Muslim nurses join strike today in England, Wales and Northern Ireland

Industrial action marks the second mass walkout this month amid anger over wages

Nurses strikes England Wales Northern Ireland 20 December 2022
Melissa Pardillo (far right), a nurse specialist at Imperial College Healthcare NHS Trust in London, at Charing Cross picket line on 15 December, 2022. Photograph courtesy of Melissa Pardillo.

Poor pay, increasing personal debt and concern for patient welfare are among the reasons Muslim nurses have joined up to 100,000 colleagues in striking across England, Wales and Northern Ireland today.

The industrial action, organised by the Royal College of Nursing (RCN), marks the second mass walkout in hospitals across England, Wales and Northern Ireland this month amid ongoing anger after the government refused to increase nurses’ wages.

Some nurses have fallen into debt while trying to keep up with increasing living costs. Bashar Athmneh, a nurse manager who joined the NHS in 2004, earns around £48,500 per annum. Despite this, more than 70% of his monthly salary is spent on housing costs and bills, which leaves little money for groceries and other necessities his wife and three children need.

For the past year, he has been working around five extra shifts each month, but he still relies on his credit card and typically ends each month around £1,000 in arrears. 

“I work night shifts at the weekend as these pay better, but it means I don’t see my children that much. My kids sometimes say: ‘Where are you? It feels like you don’t live at home’,” Athmneh said.

Muslims are among the hardest hit by the cost of living crisis, with a recent report by Muslim Census finding that one in five had visited a food bank since August 2021. Additionally, 54% of those polled said they had struggled to pay their energy bills over a three-month period. This was comparatively higher than one in three people at a national level who had experienced the same difficulty.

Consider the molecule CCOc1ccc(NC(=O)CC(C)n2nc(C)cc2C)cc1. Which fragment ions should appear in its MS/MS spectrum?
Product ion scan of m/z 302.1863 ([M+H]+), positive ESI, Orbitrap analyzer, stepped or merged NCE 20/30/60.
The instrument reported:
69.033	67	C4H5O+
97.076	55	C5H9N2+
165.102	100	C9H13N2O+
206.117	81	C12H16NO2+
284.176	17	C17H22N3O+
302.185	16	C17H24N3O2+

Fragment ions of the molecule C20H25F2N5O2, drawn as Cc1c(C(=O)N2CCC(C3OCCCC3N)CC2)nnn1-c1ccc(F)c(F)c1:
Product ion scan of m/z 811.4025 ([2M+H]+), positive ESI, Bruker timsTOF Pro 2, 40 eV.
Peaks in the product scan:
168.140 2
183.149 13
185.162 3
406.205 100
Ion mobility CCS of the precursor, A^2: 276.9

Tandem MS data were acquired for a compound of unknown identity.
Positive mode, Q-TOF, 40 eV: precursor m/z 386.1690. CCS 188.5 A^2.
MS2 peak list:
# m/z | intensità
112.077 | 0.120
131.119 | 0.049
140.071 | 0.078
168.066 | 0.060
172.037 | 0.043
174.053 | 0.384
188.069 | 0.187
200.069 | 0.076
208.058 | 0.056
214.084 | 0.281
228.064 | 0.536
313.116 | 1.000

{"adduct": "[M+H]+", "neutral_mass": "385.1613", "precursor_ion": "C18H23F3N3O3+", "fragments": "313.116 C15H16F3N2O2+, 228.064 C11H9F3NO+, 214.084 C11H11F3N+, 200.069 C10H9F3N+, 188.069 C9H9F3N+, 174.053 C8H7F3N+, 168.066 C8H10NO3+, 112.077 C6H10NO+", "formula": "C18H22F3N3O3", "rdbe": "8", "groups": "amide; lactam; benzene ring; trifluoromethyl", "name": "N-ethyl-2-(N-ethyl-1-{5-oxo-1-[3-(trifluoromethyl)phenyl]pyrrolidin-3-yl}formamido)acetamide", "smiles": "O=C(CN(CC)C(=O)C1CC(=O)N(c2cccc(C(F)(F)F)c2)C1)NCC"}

The strain on resources has led to significant shortfalls in care. In June, a survey of more than 20,000 nurses, conducted by the RCN, found that just one quarter of hospital shifts had the planned number of registered nurses.

Eight in 10 nurses said there were not enough nursing staff to meet patients’ needs safely on their last shift, while only 18 per cent felt they had enough time to provide the level of care they would have liked.

Melissa Pardillo, a palliative care clinical nurse specialist at Imperial College Healthcare NHS Trust in London, said she is joining the picket line because she would like to see increased benefits for health workers, including better catering to their religious needs. Although some hospitals have multi-faith rooms, others have a separate chapel for Christians and prayer rooms for people of other faiths.

“Muslim prayer rooms can be better,” Pardillo said. “Some of them are so hidden and less sanitised than Christian prayer rooms. You can see a huge difference and it feels a bit discriminatory.” 

Asghar Muhammad, a senior ICU practitioner in London, has been working as a nurse since 1995. He voted in favour of a walkout, but his hospital did not meet the legally required threshold to strike. He will be joining the picket line in support of colleagues today.

Muhammad has faced some financial difficulty in recent months, falling behind on monthly phone bills and being unable to afford his children’s extracurricular activities. 

In October, research by the London School of Economics found that nurses had taken a 20% real-term pay cut since 2010. 

The RCN is demanding a pay rise of 5% plus inflation for its members – an increase of 19.2% – but the government will offer only between 4 and 5%, as recommended by an independent pay review body.

Like Athmneh, Muhammad is also picking up extra shifts to cover everyday costs. “Financially, it’s been very difficult,” he said. “Some months I’ve been unable to pay my mobile phone bill.” 

“As a family, we’ve had to cut back on a lot. My children can’t go to their swimming classes because it’s too expensive. I try to go to Pakistan every year, but I had to cancel my trip because I don’t have enough money. 

“If I could ask the public to understand one thing about the strikes, it would be that you need to stand with us because we are fighting for you.” 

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